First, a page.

The capture of Hill 937 during the Vietnam War was made famous in the movie Hamburger Hill. Hollywood glorified the struggle of American forces as they spent 10 days laying siege to a heavily fortified hill of dubious strategic value. Like the assault on Hill 937, Major League Soccer faces an uphill battle to capture the hearts and minds of the American people.
With 19 teams currently competing in Major League Soccer, it is true that a great deal of positive progress has been made since 1996. However, that still begs the question; will they ever be able to truly compete with the other American sports institutions?
On July 31, 2013 during the halftime show of the MLS All-Star game, MLS Commissioner Don Garber excited the U.S. soccer faithful by announcing a plan to expand the league to 24 teams by 2020. However, is expansion really the answer to becoming a relevant sports entity in America?
As I sit and watch the reports of Clint Dempsey’s move from the Premier League to MLS, and listen to the sound bites of sportscasters debating the importance of his move for U.S. soccer, I’m afraid our narrow focus has caused us to lose sight of the big picture. For some reason we have developed the belief that one big name will lift soccer out of the darkness and into the light, a belief we had when David Beckham came to MLS. It’s time we accept the fact that one player does not a successful sports brand make.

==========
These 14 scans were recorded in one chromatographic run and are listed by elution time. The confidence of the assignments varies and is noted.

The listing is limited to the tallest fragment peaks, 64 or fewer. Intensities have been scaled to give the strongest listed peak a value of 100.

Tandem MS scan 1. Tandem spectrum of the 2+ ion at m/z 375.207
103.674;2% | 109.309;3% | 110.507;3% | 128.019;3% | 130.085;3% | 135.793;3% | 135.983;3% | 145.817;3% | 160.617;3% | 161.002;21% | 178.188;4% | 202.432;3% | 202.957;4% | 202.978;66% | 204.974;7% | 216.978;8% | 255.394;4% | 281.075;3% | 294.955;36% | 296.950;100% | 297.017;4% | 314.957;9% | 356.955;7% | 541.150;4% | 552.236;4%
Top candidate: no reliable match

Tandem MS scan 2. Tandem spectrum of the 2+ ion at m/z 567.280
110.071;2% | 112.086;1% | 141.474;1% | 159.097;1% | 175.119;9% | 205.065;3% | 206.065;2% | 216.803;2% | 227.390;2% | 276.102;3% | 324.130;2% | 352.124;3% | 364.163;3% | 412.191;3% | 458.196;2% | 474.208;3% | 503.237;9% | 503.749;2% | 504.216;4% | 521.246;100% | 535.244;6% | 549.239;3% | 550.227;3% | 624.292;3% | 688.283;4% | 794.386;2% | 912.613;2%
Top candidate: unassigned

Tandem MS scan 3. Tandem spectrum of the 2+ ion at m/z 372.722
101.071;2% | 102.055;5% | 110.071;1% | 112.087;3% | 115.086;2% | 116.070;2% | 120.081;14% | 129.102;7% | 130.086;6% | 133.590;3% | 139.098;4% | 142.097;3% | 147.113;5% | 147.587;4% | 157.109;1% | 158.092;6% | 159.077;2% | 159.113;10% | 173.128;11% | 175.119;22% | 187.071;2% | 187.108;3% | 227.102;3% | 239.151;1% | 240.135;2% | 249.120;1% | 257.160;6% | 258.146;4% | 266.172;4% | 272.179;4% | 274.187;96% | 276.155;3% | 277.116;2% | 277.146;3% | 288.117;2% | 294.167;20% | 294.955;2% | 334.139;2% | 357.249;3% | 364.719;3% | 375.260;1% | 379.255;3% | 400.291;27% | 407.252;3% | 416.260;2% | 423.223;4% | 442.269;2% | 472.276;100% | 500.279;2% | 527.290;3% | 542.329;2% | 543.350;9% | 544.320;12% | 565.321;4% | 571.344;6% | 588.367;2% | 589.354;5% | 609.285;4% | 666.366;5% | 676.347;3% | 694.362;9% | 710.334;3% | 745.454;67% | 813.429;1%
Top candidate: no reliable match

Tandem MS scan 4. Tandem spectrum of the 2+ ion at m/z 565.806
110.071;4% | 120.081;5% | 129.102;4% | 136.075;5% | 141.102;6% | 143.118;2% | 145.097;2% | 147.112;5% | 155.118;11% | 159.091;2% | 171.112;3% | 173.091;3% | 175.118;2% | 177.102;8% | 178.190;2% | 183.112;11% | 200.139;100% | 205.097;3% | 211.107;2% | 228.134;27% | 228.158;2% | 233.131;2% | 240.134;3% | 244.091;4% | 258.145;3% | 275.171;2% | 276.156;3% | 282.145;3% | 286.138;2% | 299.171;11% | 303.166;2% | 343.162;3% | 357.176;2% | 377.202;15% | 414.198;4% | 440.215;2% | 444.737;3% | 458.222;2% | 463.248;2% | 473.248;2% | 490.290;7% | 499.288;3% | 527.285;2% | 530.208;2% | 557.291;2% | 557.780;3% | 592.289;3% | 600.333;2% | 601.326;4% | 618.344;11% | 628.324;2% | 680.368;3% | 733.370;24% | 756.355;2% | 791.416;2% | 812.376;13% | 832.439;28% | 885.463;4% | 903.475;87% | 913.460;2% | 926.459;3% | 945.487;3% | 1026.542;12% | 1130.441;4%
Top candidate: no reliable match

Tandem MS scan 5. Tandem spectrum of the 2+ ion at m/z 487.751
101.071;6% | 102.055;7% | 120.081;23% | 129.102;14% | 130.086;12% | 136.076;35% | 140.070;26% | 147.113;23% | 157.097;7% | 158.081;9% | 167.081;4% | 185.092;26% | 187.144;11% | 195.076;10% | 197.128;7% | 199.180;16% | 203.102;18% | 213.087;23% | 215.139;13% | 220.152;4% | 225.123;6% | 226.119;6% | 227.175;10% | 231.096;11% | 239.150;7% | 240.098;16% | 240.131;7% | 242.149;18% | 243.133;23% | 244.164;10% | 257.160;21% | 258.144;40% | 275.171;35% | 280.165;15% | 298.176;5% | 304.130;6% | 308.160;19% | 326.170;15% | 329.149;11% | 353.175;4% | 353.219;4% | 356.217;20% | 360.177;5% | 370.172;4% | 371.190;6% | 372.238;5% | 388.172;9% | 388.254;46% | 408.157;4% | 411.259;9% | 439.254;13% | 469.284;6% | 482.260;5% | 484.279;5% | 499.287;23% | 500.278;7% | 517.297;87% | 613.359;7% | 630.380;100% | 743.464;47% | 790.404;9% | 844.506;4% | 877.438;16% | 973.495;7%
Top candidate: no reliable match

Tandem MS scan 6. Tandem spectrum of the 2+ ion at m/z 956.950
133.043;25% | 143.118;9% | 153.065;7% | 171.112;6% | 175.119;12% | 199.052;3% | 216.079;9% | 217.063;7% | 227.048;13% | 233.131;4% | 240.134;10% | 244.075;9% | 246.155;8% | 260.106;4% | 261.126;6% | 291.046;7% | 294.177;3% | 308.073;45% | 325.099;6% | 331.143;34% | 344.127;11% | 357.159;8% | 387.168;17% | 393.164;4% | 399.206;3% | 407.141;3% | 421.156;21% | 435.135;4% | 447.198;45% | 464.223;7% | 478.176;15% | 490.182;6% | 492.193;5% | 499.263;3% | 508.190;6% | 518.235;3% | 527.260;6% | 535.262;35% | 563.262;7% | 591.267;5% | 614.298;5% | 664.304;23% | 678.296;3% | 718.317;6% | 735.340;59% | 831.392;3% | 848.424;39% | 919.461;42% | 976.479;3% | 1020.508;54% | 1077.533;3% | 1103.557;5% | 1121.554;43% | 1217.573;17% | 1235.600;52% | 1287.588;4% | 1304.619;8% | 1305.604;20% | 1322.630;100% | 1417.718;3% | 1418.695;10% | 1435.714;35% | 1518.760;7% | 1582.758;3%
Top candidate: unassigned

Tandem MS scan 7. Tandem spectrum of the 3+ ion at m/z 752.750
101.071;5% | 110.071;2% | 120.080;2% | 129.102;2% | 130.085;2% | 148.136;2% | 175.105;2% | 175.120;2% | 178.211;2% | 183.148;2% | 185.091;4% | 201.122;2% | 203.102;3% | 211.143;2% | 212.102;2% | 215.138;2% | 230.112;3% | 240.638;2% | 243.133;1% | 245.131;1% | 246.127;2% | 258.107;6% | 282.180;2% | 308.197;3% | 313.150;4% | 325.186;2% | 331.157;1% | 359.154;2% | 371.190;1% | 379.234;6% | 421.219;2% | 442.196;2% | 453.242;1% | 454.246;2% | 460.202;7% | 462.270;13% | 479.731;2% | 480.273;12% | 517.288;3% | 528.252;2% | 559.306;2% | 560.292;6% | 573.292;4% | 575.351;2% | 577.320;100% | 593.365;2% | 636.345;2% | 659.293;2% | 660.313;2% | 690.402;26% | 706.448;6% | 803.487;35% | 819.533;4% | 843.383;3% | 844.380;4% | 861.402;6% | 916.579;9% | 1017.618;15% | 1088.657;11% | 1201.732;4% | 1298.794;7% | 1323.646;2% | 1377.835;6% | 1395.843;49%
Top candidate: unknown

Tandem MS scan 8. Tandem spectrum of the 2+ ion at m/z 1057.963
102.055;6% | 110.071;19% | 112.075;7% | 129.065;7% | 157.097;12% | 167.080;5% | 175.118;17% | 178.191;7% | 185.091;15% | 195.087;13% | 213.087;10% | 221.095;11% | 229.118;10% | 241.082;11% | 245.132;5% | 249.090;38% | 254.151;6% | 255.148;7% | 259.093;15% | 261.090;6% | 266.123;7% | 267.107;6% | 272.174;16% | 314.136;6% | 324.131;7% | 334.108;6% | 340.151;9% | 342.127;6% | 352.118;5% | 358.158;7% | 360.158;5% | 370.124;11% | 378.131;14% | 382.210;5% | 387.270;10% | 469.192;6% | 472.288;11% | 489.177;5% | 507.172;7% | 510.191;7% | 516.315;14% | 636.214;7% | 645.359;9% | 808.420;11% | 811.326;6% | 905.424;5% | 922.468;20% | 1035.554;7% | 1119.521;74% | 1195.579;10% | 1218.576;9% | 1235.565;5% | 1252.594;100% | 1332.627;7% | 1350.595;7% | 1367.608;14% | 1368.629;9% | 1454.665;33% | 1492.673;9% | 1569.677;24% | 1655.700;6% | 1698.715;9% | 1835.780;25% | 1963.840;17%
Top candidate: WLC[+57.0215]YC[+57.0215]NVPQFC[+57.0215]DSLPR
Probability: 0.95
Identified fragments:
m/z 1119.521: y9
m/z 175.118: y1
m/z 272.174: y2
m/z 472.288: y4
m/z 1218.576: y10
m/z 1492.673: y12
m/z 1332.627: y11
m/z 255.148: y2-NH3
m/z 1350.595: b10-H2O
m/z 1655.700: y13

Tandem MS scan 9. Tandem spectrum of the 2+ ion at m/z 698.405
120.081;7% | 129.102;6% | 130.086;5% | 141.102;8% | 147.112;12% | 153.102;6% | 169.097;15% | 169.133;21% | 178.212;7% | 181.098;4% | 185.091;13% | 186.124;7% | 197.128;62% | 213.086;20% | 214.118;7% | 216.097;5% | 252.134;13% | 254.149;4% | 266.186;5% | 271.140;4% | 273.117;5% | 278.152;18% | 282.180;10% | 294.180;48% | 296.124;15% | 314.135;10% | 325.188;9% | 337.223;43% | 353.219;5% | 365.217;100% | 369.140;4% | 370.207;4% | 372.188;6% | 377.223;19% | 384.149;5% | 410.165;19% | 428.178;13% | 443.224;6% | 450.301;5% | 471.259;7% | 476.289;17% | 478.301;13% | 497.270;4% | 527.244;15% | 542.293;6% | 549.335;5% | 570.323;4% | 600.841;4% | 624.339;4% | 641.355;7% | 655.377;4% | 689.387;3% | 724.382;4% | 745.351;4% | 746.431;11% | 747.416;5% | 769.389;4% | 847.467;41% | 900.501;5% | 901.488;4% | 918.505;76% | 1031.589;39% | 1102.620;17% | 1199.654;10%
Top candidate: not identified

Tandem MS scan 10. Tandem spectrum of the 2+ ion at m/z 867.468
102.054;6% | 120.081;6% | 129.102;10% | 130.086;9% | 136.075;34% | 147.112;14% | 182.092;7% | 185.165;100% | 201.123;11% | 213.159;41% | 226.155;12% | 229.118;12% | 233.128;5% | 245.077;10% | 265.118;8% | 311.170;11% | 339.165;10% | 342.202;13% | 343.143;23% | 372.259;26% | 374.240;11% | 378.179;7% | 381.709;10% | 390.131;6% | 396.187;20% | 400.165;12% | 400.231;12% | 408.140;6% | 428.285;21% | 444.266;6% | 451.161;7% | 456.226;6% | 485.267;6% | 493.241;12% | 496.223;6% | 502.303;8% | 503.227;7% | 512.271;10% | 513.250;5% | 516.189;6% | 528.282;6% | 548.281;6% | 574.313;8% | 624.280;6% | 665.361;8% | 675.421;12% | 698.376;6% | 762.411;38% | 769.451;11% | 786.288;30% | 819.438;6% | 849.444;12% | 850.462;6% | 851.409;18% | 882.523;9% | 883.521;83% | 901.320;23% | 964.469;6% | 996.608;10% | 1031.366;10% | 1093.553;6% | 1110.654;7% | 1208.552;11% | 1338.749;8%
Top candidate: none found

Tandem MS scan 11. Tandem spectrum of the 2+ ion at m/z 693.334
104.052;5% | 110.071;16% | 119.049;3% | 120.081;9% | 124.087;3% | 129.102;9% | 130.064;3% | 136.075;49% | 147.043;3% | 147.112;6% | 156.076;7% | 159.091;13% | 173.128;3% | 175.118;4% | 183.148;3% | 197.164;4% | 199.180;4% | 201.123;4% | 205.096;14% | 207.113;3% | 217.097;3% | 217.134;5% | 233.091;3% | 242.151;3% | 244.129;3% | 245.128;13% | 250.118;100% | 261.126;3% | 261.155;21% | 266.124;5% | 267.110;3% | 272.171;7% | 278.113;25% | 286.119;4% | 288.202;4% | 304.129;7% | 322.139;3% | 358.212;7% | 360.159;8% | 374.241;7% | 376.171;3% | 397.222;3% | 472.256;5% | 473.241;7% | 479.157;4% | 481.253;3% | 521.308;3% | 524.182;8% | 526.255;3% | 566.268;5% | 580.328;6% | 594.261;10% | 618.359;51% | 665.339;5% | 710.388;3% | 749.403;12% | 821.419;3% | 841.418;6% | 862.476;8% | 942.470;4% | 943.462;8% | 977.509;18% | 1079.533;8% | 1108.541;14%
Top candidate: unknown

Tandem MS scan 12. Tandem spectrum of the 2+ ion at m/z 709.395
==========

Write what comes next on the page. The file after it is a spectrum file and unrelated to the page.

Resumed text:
If we want to attract star talent, we will eventually have to start paying top dollar. According to the 2013 salary breakdown by the MLS Players Union, only eight current players in MLS make over a million dollars per annum. In an article published in the May 2013 issue of Forbes magazine that highlighted the 20 highest paid soccer players in the world, none of them currently play in the MLS. How can owners, general managers, and coaches attract top-flight talent from around the world when financially they can’t compete with Spanish La Liga, Barclay’s Premier League, or countless other soccer leagues vying for tomorrow’s up and coming talent?
Having said all that, I must add that the real problem isn’t the money, players, cable network deals, or the lack of facilities dedicated to soccer. It’s the lack of an appropriate mindset by the American people. There will always be the cadre of diehard fans who will paint themselves head to toe, cheer their team rain or shine, and support the league no matter what its condition. What we lack is a strong support system from the parents of up and coming youth that will help to foster a love of the beautiful game. This, coupled with an ability to attract top talent from both abroad as well as our own youth ranks, will help to grow the sport.
Unfortunately, soccer in America may just have to accept its status as the redheaded sports brand, and continue its uphill battle with a firm understanding that like Hill 937, the outcome may hold little value. As a huge supporter of all things soccer, I want to believe that relevance is an achievable goal for MLS, but, given our current situation getting there promises to be an uphill battle for years to come.